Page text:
Magic Mushrooms: Amanda joined the U.S. Air Force in 1995 when she was at the top of her game. She was a shy kid from central Oregon, but she spent most of her teen years building up her confidence by taking part in pageants, theatre, choir, and debate at school. At age 20, she went to the local recruitment office to join the military. She was ready to see the world and learn how to be self-disciplined.
The Reason Veterans Are Waiting In Line For Legal Magic Mushrooms
By the time she got out of the service in 2000, her confidence had “fallen apart,” as she says. Amanda, whose last name isn’t being used to protect her privacy, was raped by a fellow soldier a year after she joined the military. Her mental health got worse, and after years of rough relationships with other service members, she was given an honourable discharge when she was about four months pregnant and showing severe signs of post-traumatic stress disorder that hadn’t been diagnosed.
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She would eventually go back to Oregon, but she would be upset, have been divorced twice, and have a new baby. After more than 20 years, Amanda works in Medford as a grief counsellor and has most of her PTSD under control.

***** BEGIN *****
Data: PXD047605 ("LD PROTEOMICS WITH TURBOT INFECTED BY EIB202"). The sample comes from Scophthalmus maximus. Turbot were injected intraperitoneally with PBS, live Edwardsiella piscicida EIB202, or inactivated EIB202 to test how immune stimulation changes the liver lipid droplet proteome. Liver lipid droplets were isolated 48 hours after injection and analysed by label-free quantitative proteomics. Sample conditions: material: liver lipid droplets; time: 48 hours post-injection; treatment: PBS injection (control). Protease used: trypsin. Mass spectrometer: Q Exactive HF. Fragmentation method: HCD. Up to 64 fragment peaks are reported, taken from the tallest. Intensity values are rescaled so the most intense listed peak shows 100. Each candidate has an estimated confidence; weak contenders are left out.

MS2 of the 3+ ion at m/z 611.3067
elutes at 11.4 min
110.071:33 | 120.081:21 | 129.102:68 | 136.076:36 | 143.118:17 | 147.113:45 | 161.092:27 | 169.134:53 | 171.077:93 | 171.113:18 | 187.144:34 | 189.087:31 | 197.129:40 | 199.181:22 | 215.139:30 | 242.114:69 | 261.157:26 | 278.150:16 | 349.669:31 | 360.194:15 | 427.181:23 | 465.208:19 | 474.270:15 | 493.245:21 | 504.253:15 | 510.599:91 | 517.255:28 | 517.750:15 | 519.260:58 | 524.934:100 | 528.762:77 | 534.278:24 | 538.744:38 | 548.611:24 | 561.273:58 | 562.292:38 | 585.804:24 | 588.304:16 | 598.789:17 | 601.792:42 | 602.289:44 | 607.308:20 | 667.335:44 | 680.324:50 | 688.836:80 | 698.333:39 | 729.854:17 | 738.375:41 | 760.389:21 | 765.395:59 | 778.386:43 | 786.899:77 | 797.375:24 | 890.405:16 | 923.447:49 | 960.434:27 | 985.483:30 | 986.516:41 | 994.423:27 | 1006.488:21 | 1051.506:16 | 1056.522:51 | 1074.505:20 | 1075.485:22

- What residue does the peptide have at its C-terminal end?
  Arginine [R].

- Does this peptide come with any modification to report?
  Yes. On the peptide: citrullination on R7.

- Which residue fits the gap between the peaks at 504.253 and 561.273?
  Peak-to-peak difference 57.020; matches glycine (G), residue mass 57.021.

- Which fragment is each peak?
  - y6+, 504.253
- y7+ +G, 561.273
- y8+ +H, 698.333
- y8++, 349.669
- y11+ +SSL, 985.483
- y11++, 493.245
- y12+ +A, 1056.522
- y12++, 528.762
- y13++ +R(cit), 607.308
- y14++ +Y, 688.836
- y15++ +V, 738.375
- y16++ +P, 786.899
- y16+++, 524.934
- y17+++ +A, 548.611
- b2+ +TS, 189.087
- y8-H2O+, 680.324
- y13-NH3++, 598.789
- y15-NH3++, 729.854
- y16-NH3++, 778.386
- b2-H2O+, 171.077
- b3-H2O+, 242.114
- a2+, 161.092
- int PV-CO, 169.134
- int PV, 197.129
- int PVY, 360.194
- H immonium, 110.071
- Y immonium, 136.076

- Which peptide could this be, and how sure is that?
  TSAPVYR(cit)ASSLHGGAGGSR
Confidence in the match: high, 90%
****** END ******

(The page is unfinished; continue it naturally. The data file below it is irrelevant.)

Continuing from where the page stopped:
After taking a class on psychedelic therapy, she was interested in trying psilocybin, which comes from magic mushrooms and is a hallucinogen, to try to get rid of some of the trauma that was more deeply rooted. Amanda told The Daily Beast, “I really think that psilocybin therapy can reconnect or even change those neural pathways because I need a reset.” “I’ve done all the hard work, but I don’t know how to fix that part, and I need to.”
Oregon will be the first state to allow the controlled use of magic mushrooms in January. Voters passed Measure 109 in 2020, which makes it legal to make, deliver, and give psilocybin in licenced facilities. In January, the state will start issuing licences. Groups that connect veterans to psychedelics will watch the rollout closely, hoping that the Beaver State will be home to future psilocybin retreats where new groups of facilitators can be trained and where many of the trained facilitators are likely to be veterans themselves.
Veterans who have been in combat or who have been sexually assaulted in the military can now go on ayahuasca retreats in Mexico and Peru through the Heroic Hearts Program. The company’s founder, Jesse Gould, said he wants to open a branch in Oregon within a year. Gould is a veteran of the Army who says that ayahuasca helped him heal from PTSD. He wants to start a pilot programme in which veterans are treated with magic mushrooms in a group therapy setting led by other veterans who have used psychedelics to heal themselves.